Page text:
In this article, we meet Baptiste, a 22 years old French guy, who will talk to us about his experience.
A: Can you introduce yourself?
B: My name is Baptiste, I studied cinema in Paris, and my goal is to become a reporter.
A: We are doing the interview today because you don’t have a normal life. Can you tell us more about it?
B: For a couple of years, I have been travelling around Europe without money, which means I hitchhike to move to a country from another one, but also I ask for food and a place to sleep. This is my way of life now.
A: How did you come up with this idea?
B: I used to be really in my bubble, watching movies and series, limiting myself to that. At that time, I was in film school, and I lacked contact with reality. But for a while now, I had the idea of hitchhiking.
I had met a girl who was doing that, and she advised me to start light, short trips, which is very good advice. I had also read the book of Ludovic Hubler about a guy who hitchhiked around the world several times. I liked his approach because before, I had the image of the hitchhiker a bit in rebellion against society and capitalism, a bit like in Into the Wild and I didn’t want to end up like him. But Hubler’s book made me change my point of view. His approach was to go and meet people, exchange with them, and see the diversity of this world. He met all types of human beings: prostitutes, indigenous people, big NGOs and he even did some scientific expeditions.
I contacted him, and we talked for 40 minutes on the phone. I explained my doubts and fears, and he reassured me, gave me advice and told me more about his own experience. I really wanted to live the same thing as him, it motivated me a lot, and one month later, I officially started this way of life.
A: How was your first trip?
B: It was almost three years ago, in summer 2019. I wanted to make a short trip, so I decided to hitchhike from Paris to my home (Albi) in three days. I tried to keep a comfort zone while putting on some challenges.
I had told a friend, my parents were not aware of it because I was afraid of their reaction. They might be worried, and even if it wouldn’t have stopped me from doing it, I didn’t want to deal with their anxiety.
So I packed a bag, and I filled it with a lot of useless stuff that I thought was essential at the time. I made a sign on which I marked “To infinity and beyond”. I wanted to make people laugh, but it didn’t really work.
A: Now that you have a little more experience, do you know why it didn’t work with the sign?
B: Well, the most important thing is to inspire confidence in people, not to have a chainsaw in your hands, to look at least clean and friendly. Often a smile is enough.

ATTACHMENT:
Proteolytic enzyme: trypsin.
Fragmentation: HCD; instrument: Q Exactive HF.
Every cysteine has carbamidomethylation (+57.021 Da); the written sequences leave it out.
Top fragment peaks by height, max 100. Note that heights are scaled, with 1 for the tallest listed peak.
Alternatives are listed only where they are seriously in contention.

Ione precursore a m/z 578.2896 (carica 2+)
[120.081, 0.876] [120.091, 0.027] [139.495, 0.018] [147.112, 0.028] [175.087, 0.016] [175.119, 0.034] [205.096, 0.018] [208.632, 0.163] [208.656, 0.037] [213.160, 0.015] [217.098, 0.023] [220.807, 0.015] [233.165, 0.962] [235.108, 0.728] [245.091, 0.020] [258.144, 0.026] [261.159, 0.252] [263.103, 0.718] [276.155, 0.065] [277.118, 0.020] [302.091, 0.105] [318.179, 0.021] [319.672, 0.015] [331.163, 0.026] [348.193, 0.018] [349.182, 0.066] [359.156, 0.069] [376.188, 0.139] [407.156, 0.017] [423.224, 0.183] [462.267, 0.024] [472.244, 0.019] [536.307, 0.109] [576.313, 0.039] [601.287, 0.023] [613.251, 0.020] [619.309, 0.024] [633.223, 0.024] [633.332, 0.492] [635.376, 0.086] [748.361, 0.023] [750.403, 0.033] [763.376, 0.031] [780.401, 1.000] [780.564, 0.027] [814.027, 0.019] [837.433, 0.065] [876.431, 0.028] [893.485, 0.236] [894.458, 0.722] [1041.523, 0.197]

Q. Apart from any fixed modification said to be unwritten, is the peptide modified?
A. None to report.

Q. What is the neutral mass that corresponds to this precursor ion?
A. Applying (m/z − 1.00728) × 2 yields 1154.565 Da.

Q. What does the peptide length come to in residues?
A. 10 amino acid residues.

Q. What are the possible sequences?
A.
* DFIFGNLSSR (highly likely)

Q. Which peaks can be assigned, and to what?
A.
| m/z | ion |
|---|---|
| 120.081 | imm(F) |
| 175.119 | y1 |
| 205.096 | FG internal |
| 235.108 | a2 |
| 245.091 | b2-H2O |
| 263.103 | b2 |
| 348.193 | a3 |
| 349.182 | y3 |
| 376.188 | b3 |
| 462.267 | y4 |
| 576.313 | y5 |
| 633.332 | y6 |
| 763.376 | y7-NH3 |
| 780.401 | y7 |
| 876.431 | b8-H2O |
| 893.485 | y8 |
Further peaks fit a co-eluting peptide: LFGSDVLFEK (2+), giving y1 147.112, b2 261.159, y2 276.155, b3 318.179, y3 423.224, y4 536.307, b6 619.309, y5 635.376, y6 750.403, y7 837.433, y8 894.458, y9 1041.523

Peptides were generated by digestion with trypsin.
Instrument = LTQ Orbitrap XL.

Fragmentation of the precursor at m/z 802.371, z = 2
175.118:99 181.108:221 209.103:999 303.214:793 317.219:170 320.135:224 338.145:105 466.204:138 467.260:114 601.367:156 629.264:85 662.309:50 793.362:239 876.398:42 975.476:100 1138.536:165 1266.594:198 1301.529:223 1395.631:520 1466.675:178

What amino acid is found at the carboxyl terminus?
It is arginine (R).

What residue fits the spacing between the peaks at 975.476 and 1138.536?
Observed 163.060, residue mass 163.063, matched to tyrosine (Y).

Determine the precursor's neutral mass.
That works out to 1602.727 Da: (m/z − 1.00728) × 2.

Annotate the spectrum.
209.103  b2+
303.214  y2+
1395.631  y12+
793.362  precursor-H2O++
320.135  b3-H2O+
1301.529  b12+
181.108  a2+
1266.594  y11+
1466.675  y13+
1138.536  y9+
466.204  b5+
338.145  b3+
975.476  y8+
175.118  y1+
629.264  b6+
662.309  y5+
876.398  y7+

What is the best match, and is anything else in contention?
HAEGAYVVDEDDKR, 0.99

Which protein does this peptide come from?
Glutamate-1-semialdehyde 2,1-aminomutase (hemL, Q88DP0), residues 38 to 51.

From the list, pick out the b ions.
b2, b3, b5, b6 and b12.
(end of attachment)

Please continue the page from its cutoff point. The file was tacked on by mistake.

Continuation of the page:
And then you must be in strategic places, where cars can see you and stop.
A: Did you get a car in the end?
B: Yes, I was fortunate. After two minutes I got a car. But now I know it’s not an easy spot, and I think that maybe if I hadn’t gotten that first car so quickly, I would have been discouraged.
I had to take four cars to get to Orleans (an intermediate city). When I got there, I was hungry and wanted to try to get some free food. So I went to a bakery but was refused. Then I went to a restaurant, and this time the owner was very nice. He gave me some bread and grapes. He was very interested in my story.
For the rest of the day, I walked around the city. Towards evening, I was hungry again, so I asked a girl, and she gave me a box of fried chicken. So I ate them sitting on a bench, thinking that life was really good.
A: So everything looks good!
B: Yes, until the evening. Around 6 pm, I thought I had to find a place to stay. So I walked around town and asked people. But I was pretty clumsy, I guess. I must have asked about 50 people. I was so afraid of sleeping on the street that I would ask anything. That’s a mistake I don’t make anymore. Nobody wants to spend an evening with a grumpy old guy!
Finally, I met a fifty-year-old couple, and it worked. The woman was willing to put me up. She even gave me a small room upstairs. But unfortunately, I had a lot of trouble sleeping that night. I was too excited by everything that had happened. I couldn’t believe that this day was real.
I had breakfast with her the next day, and we talked a lot. Then I left.
The second day was quite chaotic. Some journalists took me in their car, but they dropped me off at the wrong highway, and I couldn’t find a car. Finally, after two hours, I saw a car picking up another hitchhiker. I realised I was doing it wrong; I ran to the car and explained that I needed help. This other hitchhiker is one of the best people I have ever met. He had been doing this for 8 years and was used to it. He was able to give me a lot of advice.
In the evening, I slept in Rodez. I tried to go to a museum for free, but I was refused entry, so a random mother paid for the place. This act of generosity touched me a lot.
On the last day, I went back to Albi.
A: You went home to your parents. How did they react?
B: The last mile home, I was very anxious.
Finally, my father laughed a lot, and my mother was very impressed by what I had accomplished. I told them about my trip, and they discovered a new side of me. I felt like I was introducing myself to my parents. I think it was really a pivotal moment in my relationship with my parents. Now they support me in my projects. I feel their admiration.
A: What would you say if you had to draw a conclusion from this first trip?
B: It was a turning point in my life. I think I was lucky because if a step had gone wrong, maybe I would have given up. And now it has become my way of life. I was also able to see the potential of travelling without money, breaking the bond of money that can separate people, and I also became aware of the generosity of people. This first trip was like a treasure inside me that I had wanted to share for a long time.
To be continue…..